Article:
Wheat isn’t just a staple of the American diet, it’s an integral part of traditional cuisines worldwide. But what happens when you can’t eat this popular grain?
Anyone following a gluten free or paleo diet knows that wheat isn’t easy to replace in baked goods and that wheat-free products are often strange in texture or in taste. But it doesn’t have to be that way. In fact, the success of wheat-free baking lies in the kind of flour you use.
On Wheat-Free Baking
Wheat contains gluten, a protein that helps dough rise and gives shape and a chewy texture to baked goods (1). Gluten is found in many grains, including wheat, barley, rye, and a cross between wheat and rye called triticale (2).
“Baking without gluten can be challenging because gluten contributes important properties to baked products like cookies, cakes, pastries, and breads,” says Carol Fenster, PhD.
Instead of gluten, many gluten-free recipes rely on starch to improve the taste and texture of your food. Popular gluten-free flours are made from:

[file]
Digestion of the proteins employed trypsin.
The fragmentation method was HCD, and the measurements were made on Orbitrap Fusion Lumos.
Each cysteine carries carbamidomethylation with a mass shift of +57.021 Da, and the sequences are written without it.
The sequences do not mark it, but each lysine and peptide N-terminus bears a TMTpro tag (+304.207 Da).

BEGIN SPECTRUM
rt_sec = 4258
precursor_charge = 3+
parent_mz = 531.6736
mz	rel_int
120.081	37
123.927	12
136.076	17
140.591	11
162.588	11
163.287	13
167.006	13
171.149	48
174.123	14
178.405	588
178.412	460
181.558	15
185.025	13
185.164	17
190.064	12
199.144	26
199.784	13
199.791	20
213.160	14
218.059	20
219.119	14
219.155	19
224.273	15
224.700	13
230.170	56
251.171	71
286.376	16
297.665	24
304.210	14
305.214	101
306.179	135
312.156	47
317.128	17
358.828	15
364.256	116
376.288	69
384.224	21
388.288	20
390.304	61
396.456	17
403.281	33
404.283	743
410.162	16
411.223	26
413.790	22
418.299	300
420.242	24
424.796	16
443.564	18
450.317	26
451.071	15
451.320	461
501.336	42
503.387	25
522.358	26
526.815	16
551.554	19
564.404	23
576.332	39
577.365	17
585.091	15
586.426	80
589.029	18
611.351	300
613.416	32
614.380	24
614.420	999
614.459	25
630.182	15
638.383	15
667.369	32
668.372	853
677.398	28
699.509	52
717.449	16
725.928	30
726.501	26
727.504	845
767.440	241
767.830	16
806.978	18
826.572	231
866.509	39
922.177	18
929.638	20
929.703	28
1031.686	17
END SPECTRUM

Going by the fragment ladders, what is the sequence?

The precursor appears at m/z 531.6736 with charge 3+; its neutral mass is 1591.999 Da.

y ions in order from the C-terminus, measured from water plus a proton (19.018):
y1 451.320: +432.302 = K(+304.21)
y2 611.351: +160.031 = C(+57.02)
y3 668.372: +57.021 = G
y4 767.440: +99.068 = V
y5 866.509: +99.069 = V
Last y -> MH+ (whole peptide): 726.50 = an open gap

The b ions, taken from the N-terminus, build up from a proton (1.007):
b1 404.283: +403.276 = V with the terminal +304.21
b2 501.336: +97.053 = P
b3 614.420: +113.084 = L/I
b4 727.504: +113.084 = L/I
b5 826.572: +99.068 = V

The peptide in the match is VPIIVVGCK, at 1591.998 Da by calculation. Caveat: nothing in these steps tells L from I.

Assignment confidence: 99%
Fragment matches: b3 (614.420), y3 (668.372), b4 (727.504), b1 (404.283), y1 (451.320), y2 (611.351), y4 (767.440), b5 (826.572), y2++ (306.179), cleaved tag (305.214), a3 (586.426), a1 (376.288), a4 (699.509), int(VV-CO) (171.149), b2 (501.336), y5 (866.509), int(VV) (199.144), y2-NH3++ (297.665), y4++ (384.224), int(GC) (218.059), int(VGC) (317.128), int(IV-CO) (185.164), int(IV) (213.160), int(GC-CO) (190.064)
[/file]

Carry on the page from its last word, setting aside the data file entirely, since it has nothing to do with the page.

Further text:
- Brown rice
- Fava beans
- White beans
These options may be gluten-free, but most aren’t suitable for the paleo diet, which bans wheat and all other grains (3).
The Challenge of Paleo Baking
The Paleo diet mimics the eating habits of our ancestors in the Paleolithic period, between 2.5 million and 10,000 years ago. At this point in time, humans lived as hunter-gatherers and did not cultivate food.
The diet restricts the consumption of dairy, processed grains, legumes, and sugar. Instead, it focuses on eating large quantities of meat, as well as fruits, vegetables, and nuts.
Following a daily paleo diet is already difficult on its own, but baking takes it to a whole other level.
Here’s a list of 5 Gluten Free and Paleo Perfect for Baking: